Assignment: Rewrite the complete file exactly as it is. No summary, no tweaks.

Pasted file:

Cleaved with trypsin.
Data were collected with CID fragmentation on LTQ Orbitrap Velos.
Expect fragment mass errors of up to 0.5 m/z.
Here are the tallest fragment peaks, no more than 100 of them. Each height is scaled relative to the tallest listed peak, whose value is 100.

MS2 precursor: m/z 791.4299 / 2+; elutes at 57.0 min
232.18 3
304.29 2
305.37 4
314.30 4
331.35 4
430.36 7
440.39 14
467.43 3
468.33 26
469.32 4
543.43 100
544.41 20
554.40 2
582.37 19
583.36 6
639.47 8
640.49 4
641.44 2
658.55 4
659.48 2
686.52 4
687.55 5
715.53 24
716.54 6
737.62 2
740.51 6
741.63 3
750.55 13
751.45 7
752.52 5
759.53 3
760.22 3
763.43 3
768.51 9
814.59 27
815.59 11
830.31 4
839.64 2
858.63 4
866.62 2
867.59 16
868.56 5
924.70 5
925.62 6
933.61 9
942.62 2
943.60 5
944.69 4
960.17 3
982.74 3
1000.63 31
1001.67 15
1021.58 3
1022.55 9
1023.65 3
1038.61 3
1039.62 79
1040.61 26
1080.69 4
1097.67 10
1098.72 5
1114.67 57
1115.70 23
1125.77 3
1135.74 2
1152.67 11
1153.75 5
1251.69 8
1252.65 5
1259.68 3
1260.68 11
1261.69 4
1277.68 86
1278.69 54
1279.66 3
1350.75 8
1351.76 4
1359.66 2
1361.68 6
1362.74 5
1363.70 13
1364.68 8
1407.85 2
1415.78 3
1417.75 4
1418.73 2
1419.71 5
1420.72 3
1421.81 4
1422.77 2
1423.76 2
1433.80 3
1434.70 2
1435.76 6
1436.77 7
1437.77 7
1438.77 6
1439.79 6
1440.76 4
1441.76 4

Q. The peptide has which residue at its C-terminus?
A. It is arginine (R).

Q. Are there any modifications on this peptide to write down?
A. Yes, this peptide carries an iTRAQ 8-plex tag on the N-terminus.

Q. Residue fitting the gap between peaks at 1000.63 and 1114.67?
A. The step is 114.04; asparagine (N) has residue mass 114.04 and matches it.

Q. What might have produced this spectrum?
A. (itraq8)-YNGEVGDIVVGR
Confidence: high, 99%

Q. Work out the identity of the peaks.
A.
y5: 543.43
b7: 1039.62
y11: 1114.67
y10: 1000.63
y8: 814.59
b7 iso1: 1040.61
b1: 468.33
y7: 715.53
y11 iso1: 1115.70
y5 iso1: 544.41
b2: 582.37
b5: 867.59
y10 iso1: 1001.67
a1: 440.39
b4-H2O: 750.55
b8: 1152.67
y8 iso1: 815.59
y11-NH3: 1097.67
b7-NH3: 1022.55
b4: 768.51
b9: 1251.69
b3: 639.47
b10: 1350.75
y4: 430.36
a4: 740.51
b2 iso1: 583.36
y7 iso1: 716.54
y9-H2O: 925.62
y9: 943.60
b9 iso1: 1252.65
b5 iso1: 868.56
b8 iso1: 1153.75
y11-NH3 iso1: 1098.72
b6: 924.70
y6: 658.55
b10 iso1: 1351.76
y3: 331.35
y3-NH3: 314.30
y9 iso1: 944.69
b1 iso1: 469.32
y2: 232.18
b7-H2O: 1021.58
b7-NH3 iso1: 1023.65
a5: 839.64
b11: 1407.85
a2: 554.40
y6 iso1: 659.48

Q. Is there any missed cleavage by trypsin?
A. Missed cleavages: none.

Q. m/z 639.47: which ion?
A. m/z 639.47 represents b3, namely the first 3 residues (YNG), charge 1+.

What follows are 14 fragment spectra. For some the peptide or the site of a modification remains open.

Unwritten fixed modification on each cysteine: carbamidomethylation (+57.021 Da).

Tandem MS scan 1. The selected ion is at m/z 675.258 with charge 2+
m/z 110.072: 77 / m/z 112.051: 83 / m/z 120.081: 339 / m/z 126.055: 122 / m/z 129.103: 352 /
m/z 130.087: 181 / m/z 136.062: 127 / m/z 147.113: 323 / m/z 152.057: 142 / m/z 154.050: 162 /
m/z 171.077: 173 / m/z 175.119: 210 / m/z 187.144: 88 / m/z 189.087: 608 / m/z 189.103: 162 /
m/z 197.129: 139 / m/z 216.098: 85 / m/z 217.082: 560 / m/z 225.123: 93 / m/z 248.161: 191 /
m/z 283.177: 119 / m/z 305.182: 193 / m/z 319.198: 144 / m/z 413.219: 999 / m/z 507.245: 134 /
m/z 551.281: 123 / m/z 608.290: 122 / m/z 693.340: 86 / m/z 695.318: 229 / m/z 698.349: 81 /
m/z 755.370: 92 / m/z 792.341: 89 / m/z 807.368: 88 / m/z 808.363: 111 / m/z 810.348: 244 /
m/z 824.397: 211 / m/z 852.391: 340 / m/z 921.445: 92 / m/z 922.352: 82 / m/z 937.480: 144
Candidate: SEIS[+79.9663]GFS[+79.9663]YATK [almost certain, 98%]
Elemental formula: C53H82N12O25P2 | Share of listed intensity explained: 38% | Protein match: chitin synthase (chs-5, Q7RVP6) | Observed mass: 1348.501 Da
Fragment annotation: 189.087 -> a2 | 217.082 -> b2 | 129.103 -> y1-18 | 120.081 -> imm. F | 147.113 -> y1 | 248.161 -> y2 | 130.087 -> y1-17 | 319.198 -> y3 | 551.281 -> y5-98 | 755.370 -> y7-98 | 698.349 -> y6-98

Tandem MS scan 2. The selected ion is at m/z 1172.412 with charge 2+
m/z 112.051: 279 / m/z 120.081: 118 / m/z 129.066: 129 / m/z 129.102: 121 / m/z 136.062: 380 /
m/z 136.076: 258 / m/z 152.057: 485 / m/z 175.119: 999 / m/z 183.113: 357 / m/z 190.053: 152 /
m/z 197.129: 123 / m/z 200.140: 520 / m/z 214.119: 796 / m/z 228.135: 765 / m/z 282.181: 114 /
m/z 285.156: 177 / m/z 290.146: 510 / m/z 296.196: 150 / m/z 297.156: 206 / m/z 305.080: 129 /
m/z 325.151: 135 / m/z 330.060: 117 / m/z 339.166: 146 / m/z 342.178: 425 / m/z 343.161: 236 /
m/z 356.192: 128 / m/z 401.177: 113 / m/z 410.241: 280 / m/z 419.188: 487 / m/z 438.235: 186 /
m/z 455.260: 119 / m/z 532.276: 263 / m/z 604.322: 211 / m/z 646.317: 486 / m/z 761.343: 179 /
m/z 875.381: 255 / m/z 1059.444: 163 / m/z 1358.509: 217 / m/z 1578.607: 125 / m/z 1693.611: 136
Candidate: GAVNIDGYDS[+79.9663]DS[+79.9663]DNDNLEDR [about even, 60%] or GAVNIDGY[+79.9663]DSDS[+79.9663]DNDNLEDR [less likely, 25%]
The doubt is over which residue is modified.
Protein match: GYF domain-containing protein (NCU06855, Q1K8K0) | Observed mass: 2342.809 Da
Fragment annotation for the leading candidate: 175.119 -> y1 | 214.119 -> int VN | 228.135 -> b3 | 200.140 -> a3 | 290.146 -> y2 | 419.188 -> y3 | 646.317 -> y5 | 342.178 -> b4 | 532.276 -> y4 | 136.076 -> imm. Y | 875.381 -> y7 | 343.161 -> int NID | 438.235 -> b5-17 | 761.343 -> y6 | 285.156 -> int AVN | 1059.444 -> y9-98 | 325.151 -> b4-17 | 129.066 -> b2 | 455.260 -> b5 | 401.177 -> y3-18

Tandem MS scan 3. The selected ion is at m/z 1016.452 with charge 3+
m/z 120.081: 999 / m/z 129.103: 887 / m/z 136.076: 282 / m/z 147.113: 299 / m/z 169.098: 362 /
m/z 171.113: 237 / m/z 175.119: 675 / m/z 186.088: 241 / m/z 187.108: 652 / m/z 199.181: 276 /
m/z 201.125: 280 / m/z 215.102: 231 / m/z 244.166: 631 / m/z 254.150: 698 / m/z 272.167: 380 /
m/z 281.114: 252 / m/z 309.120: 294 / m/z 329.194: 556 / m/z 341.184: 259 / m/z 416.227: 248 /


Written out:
Cleaved with trypsin.
Data were collected with CID fragmentation on LTQ Orbitrap Velos.
Expect fragment mass errors of up to 0.5 m/z.
Here are the tallest fragment peaks, no more than 100 of them. Each height is scaled relative to the tallest listed peak, whose value is 100.

MS2 precursor: m/z 791.4299 / 2+; elutes at 57.0 min
232.18 3
304.29 2
305.37 4
314.30 4
331.35 4
430.36 7
440.39 14
467.43 3
468.33 26
469.32 4
543.43 100
544.41 20
554.40 2
582.37 19
583.36 6
639.47 8
640.49 4
641.44 2
658.55 4
659.48 2
686.52 4
687.55 5
715.53 24
716.54 6
737.62 2
740.51 6
741.63 3
750.55 13
751.45 7
752.52 5
759.53 3
760.22 3
763.43 3
768.51 9
814.59 27
815.59 11
830.31 4
839.64 2
858.63 4
866.62 2
867.59 16
868.56 5
924.70 5
925.62 6
933.61 9
942.62 2
943.60 5
944.69 4
960.17 3
982.74 3
1000.63 31
1001.67 15
1021.58 3
1022.55 9
1023.65 3
1038.61 3
1039.62 79
1040.61 26
1080.69 4
1097.67 10
1098.72 5
1114.67 57
1115.70 23
1125.77 3
1135.74 2
1152.67 11
1153.75 5
1251.69 8
1252.65 5
1259.68 3
1260.68 11
1261.69 4
1277.68 86
1278.69 54
1279.66 3
1350.75 8
1351.76 4
1359.66 2
1361.68 6
1362.74 5
1363.70 13
1364.68 8
1407.85 2
1415.78 3
1417.75 4
1418.73 2
1419.71 5
1420.72 3
1421.81 4
1422.77 2
1423.76 2
1433.80 3
1434.70 2
1435.76 6
1436.77 7
1437.77 7
1438.77 6
1439.79 6
1440.76 4
1441.76 4

Q. The peptide has which residue at its C-terminus?
A. It is arginine (R).

Q. Are there any modifications on this peptide to write down?
A. Yes, this peptide carries an iTRAQ 8-plex tag on the N-terminus.

Q. Residue fitting the gap between peaks at 1000.63 and 1114.67?
A. The step is 114.04; asparagine (N) has residue mass 114.04 and matches it.

Q. What might have produced this spectrum?
A. (itraq8)-YNGEVGDIVVGR
Confidence: high, 99%

Q. Work out the identity of the peaks.
A.
y5: 543.43
b7: 1039.62
y11: 1114.67
y10: 1000.63
y8: 814.59
b7 iso1: 1040.61
b1: 468.33
y7: 715.53
y11 iso1: 1115.70
y5 iso1: 544.41
b2: 582.37
b5: 867.59
y10 iso1: 1001.67
a1: 440.39
b4-H2O: 750.55
b8: 1152.67
y8 iso1: 815.59
y11-NH3: 1097.67
b7-NH3: 1022.55
b4: 768.51
b9: 1251.69
b3: 639.47
b10: 1350.75
y4: 430.36
a4: 740.51
b2 iso1: 583.36
y7 iso1: 716.54
y9-H2O: 925.62
y9: 943.60
b9 iso1: 1252.65
b5 iso1: 868.56
b8 iso1: 1153.75
y11-NH3 iso1: 1098.72
b6: 924.70
y6: 658.55
b10 iso1: 1351.76
y3: 331.35
y3-NH3: 314.30
y9 iso1: 944.69
b1 iso1: 469.32
y2: 232.18
b7-H2O: 1021.58
b7-NH3 iso1: 1023.65
a5: 839.64
b11: 1407.85
a2: 554.40
y6 iso1: 659.48

Q. Is there any missed cleavage by trypsin?
A. Missed cleavages: none.

Q. m/z 639.47: which ion?
A. m/z 639.47 represents b3, namely the first 3 residues (YNG), charge 1+.

What follows are 14 fragment spectra. For some the peptide or the site of a modification remains open.

Unwritten fixed modification on each cysteine: carbamidomethylation (+57.021 Da).

Tandem MS scan 1. The selected ion is at m/z 675.258 with charge 2+
m/z 110.072: 77 / m/z 112.051: 83 / m/z 120.081: 339 / m/z 126.055: 122 / m/z 129.103: 352 /
m/z 130.087: 181 / m/z 136.062: 127 / m/z 147.113: 323 / m/z 152.057: 142 / m/z 154.050: 162 /
m/z 171.077: 173 / m/z 175.119: 210 / m/z 187.144: 88 / m/z 189.087: 608 / m/z 189.103: 162 /
m/z 197.129: 139 / m/z 216.098: 85 / m/z 217.082: 560 / m/z 225.123: 93 / m/z 248.161: 191 /
m/z 283.177: 119 / m/z 305.182: 193 / m/z 319.198: 144 / m/z 413.219: 999 / m/z 507.245: 134 /
m/z 551.281: 123 / m/z 608.290: 122 / m/z 693.340: 86 / m/z 695.318: 229 / m/z 698.349: 81 /
m/z 755.370: 92 / m/z 792.341: 89 / m/z 807.368: 88 / m/z 808.363: 111 / m/z 810.348: 244 /
m/z 824.397: 211 / m/z 852.391: 340 / m/z 921.445: 92 / m/z 922.352: 82 / m/z 937.480: 144
Candidate: SEIS[+79.9663]GFS[+79.9663]YATK [almost certain, 98%]
Elemental formula: C53H82N12O25P2 | Share of listed intensity explained: 38% | Protein match: chitin synthase (chs-5, Q7RVP6) | Observed mass: 1348.501 Da
Fragment annotation: 189.087 -> a2 | 217.082 -> b2 | 129.103 -> y1-18 | 120.081 -> imm. F | 147.113 -> y1 | 248.161 -> y2 | 130.087 -> y1-17 | 319.198 -> y3 | 551.281 -> y5-98 | 755.370 -> y7-98 | 698.349 -> y6-98

Tandem MS scan 2. The selected ion is at m/z 1172.412 with charge 2+
m/z 112.051: 279 / m/z 120.081: 118 / m/z 129.066: 129 / m/z 129.102: 121 / m/z 136.062: 380 /
m/z 136.076: 258 / m/z 152.057: 485 / m/z 175.119: 999 / m/z 183.113: 357 / m/z 190.053: 152 /
m/z 197.129: 123 / m/z 200.140: 520 / m/z 214.119: 796 / m/z 228.135: 765 / m/z 282.181: 114 /
m/z 285.156: 177 / m/z 290.146: 510 / m/z 296.196: 150 / m/z 297.156: 206 / m/z 305.080: 129 /
m/z 325.151: 135 / m/z 330.060: 117 / m/z 339.166: 146 / m/z 342.178: 425 / m/z 343.161: 236 /
m/z 356.192: 128 / m/z 401.177: 113 / m/z 410.241: 280 / m/z 419.188: 487 / m/z 438.235: 186 /
m/z 455.260: 119 / m/z 532.276: 263 / m/z 604.322: 211 / m/z 646.317: 486 / m/z 761.343: 179 /
m/z 875.381: 255 / m/z 1059.444: 163 / m/z 1358.509: 217 / m/z 1578.607: 125 / m/z 1693.611: 136
Candidate: GAVNIDGYDS[+79.9663]DS[+79.9663]DNDNLEDR [about even, 60%] or GAVNIDGY[+79.9663]DSDS[+79.9663]DNDNLEDR [less likely, 25%]
The doubt is over which residue is modified.
Protein match: GYF domain-containing protein (NCU06855, Q1K8K0) | Observed mass: 2342.809 Da
Fragment annotation for the leading candidate: 175.119 -> y1 | 214.119 -> int VN | 228.135 -> b3 | 200.140 -> a3 | 290.146 -> y2 | 419.188 -> y3 | 646.317 -> y5 | 342.178 -> b4 | 532.276 -> y4 | 136.076 -> imm. Y | 875.381 -> y7 | 343.161 -> int NID | 438.235 -> b5-17 | 761.343 -> y6 | 285.156 -> int AVN | 1059.444 -> y9-98 | 325.151 -> b4-17 | 129.066 -> b2 | 455.260 -> b5 | 401.177 -> y3-18

Tandem MS scan 3. The selected ion is at m/z 1016.452 with charge 3+
m/z 120.081: 999 / m/z 129.103: 887 / m/z 136.076: 282 / m/z 147.113: 299 / m/z 169.098: 362 /
m/z 171.113: 237 / m/z 175.119: 675 / m/z 186.088: 241 / m/z 187.108: 652 / m/z 199.181: 276 /
m/z 201.125: 280 / m/z 215.102: 231 / m/z 244.166: 631 / m/z 254.150: 698 / m/z 272.167: 380 /
m/z 281.114: 252 / m/z 309.120: 294 / m/z 329.194: 556 / m/z 341.184: 259 / m/z 416.227: 248 /